Taking a behind-the-scenes look at Commencement
By Leslie King | Emory Report | May 10, 2013
It takes an army-sized team to put on Commencement. Spearheaded by the Office of University Events, Commencement is the biggest annual event the office coordinates. "We take it very seriously and recognize that Commencement Day is sometimes the only time that extended family members have ever stepped foot on campus," says Michael Kloss, director. "We want their experience, just like the student experience, to be the best that Emory can offer."
Kloss' office produces the ceremonial aspects of the central ceremony, recruits and trains the 200-plus volunteers, works with the operations team to ensure that all setup and infrastructure is in place, and provides support to the schools as they plan their diploma ceremonies. "We run the Commencement website and produce school-specific help guides for students and their families," he says.
Here is what it takes from some major players:
Emory Police Department: Commencement means managing a huge influx of approximately 15,000 people and their cars, according to Emory Police Chief Craig Watson. "It requires all of our available staff to work during the Baccalaureate and Commencement ceremonies, especially to handle the traffic and pedestrian flow into, across, and back out of the campus," he says.
"It’s also an opportunity for us to establish relationships with students as future alumni and their guests," Watson says. "At last year’s Commencement ceremony I was approached by a gentleman [on campus] who said 'I can’t believe you still work here.' He met me when he was a student 30 years ago and he was now attending his daughter’s graduation."
Transportation and Parking: Commencement planning has been rolling since January as the department works closely with the Office of Special Events to coordinate maps, way-finding signage, and more.
Commencement day is dual-gear work: "Not only are we welcoming, parking and transporting several thousand visitors into and out of some very tight spaces, but we still welcome, park and transport University and Healthcare staff to their jobs as if it’s a regular day," says department communications specialist Alice P. Sloan.
"We expand our fleet to plus or minus 62 buses from our usual 35," hiring and training additional drivers to cover Commencement service as well as the other routes, she adds. "Clifton Corridor and approach routes traffic is much more demanding from about 6 a.m. until 9 a.m."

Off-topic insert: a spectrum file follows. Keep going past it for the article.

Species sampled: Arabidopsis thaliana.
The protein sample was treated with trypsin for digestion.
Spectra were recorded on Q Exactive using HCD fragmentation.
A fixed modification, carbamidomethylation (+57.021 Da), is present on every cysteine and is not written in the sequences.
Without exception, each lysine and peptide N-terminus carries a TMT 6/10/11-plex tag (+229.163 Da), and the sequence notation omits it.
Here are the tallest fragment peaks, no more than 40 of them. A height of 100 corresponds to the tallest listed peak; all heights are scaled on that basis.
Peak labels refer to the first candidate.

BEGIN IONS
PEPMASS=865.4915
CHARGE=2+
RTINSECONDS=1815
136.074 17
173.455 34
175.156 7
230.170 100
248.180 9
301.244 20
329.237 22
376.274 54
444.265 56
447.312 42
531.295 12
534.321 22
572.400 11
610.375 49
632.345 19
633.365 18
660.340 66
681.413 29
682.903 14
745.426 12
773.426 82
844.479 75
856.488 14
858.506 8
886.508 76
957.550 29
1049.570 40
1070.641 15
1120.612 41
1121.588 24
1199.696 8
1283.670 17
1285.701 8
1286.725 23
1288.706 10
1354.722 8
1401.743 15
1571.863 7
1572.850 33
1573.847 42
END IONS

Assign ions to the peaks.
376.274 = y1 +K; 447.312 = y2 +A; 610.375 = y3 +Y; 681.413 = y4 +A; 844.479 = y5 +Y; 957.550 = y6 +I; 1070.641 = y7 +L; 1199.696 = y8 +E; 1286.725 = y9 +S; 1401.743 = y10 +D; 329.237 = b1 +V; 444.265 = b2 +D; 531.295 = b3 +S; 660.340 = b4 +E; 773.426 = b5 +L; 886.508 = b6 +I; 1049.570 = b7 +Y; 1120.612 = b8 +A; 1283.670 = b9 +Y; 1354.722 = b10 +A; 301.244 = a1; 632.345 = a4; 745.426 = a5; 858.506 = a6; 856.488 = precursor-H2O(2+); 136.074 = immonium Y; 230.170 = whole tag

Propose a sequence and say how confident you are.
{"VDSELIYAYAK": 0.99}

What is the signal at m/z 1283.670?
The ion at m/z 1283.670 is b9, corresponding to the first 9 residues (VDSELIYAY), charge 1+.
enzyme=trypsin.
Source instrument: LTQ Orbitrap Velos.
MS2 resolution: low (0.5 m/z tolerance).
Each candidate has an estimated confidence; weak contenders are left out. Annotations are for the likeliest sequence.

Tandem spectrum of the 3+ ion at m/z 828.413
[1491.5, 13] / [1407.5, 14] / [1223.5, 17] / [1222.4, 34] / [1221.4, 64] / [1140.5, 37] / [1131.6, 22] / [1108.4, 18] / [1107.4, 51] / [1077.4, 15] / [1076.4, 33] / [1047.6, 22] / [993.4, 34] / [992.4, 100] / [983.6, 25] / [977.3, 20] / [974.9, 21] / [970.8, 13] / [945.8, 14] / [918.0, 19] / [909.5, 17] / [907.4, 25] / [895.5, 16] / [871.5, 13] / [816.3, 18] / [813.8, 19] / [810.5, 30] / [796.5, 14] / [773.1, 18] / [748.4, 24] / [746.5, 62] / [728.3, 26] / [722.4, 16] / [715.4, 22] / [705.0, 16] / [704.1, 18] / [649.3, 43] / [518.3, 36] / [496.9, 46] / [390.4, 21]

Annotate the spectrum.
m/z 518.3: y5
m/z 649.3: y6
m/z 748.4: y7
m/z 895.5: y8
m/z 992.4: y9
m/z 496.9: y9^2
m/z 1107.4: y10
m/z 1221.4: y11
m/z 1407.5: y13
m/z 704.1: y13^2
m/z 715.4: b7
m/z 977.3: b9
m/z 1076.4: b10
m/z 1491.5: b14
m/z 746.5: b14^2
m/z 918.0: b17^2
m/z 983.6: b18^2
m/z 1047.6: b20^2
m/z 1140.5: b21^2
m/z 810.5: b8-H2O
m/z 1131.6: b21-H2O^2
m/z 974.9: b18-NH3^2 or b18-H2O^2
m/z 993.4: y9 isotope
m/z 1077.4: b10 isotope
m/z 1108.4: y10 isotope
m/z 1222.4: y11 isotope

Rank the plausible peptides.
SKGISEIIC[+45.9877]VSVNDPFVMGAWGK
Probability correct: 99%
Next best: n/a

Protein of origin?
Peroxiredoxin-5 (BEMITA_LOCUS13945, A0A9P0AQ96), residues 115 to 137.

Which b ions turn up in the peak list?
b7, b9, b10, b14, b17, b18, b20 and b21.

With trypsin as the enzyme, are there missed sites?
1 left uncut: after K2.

Campus Services: Work begins in January to reserve the chairs — about 14,000 for the Quad, 6,000 for McDonough Field and the remainder for individual school ceremonies and receptions, says Karen Salisbury, chief of staff.
Commencement requires about 3,000 work hours by Campus Services staff and that doesn't include Emory Police and Transportation and Parking. "All departments within Campus Services are involved – from paint to HVAC to controls to lock shop, as well as all the zones in prep for Commencement," Salisbury says. "We order all the supplies, porta johns, chairs, tents."
Flower beds are prepped in advance to be in bloom during Commencement. With landscaping, "we have all summer to recover" the turf areas of the Quad and McDonough Field, she notes.
The work surrounding Commencement continues "through mid-June till the last bill is paid. We look at Commencement as the time for us to shine," Salisbury says.
Emory Dining: Emory Catering is the main driver behind Emory Dining’s involvement in Commencement, says Rebecca Cutts Denton, marketing manager for Emory Dining.
Emory Catering provides custom menus for each event depending on the client’s needs. Months in advance, linens, flowers and food are ordered, Denton says. "We work very hard to make sure each event meets the sustainability requirements, which includes using compostable materials."